This Perfect Day Losing Anthony Bourdain
by Elmo Keep
Call someone you haven’t for a long time and tell them that you’re thinking about them. Invite someone over for a meal and cook for them. Let them know they can tell you anything.
Fear rules. Fear explains. Fear predicts. St. Vincent on charity, love and light
by Bernard Zuel
“I think we should do enough soul-searching to… know when we are being guided by fear or guided by something brighter.”
A Change of Venue Ethnic clubs, fringe culture and strange alliances
by Alyssa Critchley
Repealing the lockout laws alone is not a silver bullet for Sydney’s live music scene. When not penning tantrum op-eds about this city’s demise, Sydneysiders might begin to imagine a future that aims higher than the live music landscape that directly preceded these laws.
The Boat on Dal Lake A letter from Kashmir
by Matthew Clayfield
Even Google Maps refuses to commit to a border: the region is a tangle of dashed lines on my phone.
The Man in Chippendale Macca’s Moments in time
by Jin Hien Lau
While waiting in line for my lunch...
‘40,000 Years is Long, Long Time…’ Restoring Redfern’s famous mural
by Kate Bettes
“One woman walking past said it was a childish work. But I think that’s irrelevant. It’s important to community as a whole.”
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Eight Years On The Syrian war and its child refugees
by Angus Smith
“I’m working and saving up so I can save rent for a tent,” Ibrahim says. “The tent owner comes and demands his money. You don’t even get a chance to rest.”
The Best Way to Ruin a Walk The grass is greener for Sydney’s public golf courses, but for how long?
by Leon Batchelor
Golf courses – particularly public ones – are caught in the middle of a three-way contest between a population largely unconcerned with golf, developers with eyes for well-located land and the six per cent of us that still play the sport.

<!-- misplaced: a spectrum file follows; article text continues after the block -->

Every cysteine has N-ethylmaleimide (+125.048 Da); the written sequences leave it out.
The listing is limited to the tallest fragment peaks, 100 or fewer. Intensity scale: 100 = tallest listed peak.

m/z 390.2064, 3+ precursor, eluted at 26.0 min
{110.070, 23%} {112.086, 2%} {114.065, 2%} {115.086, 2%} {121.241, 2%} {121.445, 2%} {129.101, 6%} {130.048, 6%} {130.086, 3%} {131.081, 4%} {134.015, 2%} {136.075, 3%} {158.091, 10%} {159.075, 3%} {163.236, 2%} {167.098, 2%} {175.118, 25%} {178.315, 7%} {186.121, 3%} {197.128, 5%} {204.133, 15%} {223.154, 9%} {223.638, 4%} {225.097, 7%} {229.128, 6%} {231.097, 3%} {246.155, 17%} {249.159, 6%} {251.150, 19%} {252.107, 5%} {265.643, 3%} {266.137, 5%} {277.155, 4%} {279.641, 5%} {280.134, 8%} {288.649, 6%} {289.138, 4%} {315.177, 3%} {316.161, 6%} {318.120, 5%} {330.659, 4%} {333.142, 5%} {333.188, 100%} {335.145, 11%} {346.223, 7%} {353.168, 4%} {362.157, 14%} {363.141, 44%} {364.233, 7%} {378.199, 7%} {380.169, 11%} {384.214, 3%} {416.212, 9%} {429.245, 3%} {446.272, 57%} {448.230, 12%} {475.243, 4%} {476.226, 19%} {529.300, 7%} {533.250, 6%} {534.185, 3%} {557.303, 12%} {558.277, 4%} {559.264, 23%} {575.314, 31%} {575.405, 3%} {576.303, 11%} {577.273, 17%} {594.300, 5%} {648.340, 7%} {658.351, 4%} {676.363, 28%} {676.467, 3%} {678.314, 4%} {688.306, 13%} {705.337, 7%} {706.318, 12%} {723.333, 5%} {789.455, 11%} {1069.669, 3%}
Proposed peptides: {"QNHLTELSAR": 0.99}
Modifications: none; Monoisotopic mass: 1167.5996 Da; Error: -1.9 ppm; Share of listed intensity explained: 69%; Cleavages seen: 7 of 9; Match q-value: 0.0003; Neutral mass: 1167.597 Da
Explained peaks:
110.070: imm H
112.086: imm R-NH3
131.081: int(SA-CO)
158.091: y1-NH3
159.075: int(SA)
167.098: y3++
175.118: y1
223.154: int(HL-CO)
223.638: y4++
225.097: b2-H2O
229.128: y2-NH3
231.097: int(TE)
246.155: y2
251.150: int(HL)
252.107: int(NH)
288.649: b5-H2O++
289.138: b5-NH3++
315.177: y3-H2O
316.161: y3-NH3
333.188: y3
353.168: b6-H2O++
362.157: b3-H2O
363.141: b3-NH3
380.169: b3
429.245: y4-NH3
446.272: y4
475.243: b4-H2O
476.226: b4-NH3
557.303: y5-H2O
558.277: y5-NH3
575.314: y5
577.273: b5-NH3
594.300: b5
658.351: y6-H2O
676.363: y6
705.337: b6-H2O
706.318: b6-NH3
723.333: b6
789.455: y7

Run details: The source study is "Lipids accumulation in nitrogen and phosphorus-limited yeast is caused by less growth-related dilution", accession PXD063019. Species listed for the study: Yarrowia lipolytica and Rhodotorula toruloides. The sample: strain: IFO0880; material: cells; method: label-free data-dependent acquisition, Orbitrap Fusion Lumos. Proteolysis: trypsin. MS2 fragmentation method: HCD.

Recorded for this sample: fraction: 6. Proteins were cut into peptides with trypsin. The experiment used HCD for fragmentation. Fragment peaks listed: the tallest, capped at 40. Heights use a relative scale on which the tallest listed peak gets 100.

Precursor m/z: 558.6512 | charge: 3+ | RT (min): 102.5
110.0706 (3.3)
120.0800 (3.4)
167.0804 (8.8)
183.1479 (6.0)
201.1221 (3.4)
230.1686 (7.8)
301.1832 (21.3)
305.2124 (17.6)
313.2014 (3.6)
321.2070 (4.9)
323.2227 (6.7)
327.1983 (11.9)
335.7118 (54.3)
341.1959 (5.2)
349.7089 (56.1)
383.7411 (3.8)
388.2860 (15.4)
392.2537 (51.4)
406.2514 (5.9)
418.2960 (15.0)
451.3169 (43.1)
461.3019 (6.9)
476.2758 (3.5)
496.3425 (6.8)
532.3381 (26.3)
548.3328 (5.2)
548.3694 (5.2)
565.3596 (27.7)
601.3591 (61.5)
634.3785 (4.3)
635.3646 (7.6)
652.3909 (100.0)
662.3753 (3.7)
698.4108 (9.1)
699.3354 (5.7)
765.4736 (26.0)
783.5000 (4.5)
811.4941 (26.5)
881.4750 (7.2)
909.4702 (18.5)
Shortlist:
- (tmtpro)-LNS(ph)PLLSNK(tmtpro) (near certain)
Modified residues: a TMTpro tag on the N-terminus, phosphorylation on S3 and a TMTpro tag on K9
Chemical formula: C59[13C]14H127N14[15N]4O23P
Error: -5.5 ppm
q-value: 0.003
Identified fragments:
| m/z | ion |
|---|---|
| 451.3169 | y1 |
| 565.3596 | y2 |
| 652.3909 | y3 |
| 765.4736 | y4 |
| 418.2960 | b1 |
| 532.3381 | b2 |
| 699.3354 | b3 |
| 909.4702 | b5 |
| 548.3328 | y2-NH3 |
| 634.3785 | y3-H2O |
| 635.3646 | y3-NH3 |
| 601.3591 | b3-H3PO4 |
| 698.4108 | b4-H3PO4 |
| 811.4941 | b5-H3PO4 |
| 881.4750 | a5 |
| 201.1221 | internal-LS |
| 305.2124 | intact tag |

Who’ll Stop the Rain? After the horrors of Myanmar, Rohingya refugees now face the monsoon season
by Matthew Clayfield
Makeshift dwellings of bamboo and sheet plastic sit immediately above one another on slopes of silt. All this is likely to turn to mud as soon as the monsoon season arrives.
Sleep Well Beast How The National brought me back from the dead
by Chris Johnston
‘Let's just get high enough to see our problems, let’s just get high enough to see our fathers’ houses.’
Blak Douglas and Uncle Roy Kennedy An Archibald finalist
by Steve Dow
Two blokes get together in a small artists’ studio, on Redfern’s Little Eveleigh Street, and yarn.
White as Snow, Red as Blood Snow White at the Sydney Opera House
by Amy Simpson-Deeks
You’re a teenager and your mother is dead. Your father marries a narcissist who hates you for your beauty…
Stuck in a Moment You Can’t Get Out Of Bill Henson’s photography is losing its way
by Kirsten Krauth
Henson likes to quote others in the genius mode and settles on Einstein’s idea that “the most beautiful thing we can experience is the mysterious”. But now, with these latest images, there is no mysterious threshold.
Books That Change Lives, Apparently Iranian existentialists, chick lit grandmas and spitting in Morse code
by Jack Marx
How to win the Facebook competition to see who has the most exotic home library.
On Hospitality A philosophy on dining behaviour
by Jim Hearn
"Much of the romance of food is generated by people with idealised versions of what their childhood meant... Their hospitality industry becomes Rosebud; a nostalgic rendering of what unconditional hospitality looks, tastes and smells like."
Getting Southerly Busted At North Bondi RSL
by Adam Gibson
The image of Bondi is one of glitz and glamour… But the salt-blasted reality is somewhat different; the old weathered remnants of what was known locally as Scum Valley still often win out.
Lunch with Friends Bistro Moncur with McLean Edwards
by Evan Hughes
“It is that sort of place, Bistro Moncur, where art dealers, ladies who lunch, colourful lawyers and failed Labor politicians can all convivially share a meal and look down their noses at tedious but ubiquitous real estate agents who seem always to be relegated to Siberia down near the kitchen.”
Secrets of the Sydney Fish Market The world is your oyster
by John Newton
“Sydney Fish Market is one of the best fish markets in the world... Well, it’s not Tokyo’s Tsukiji, but it’s not bad. Living so close and going so often, I’ve learnt a few of its secrets.”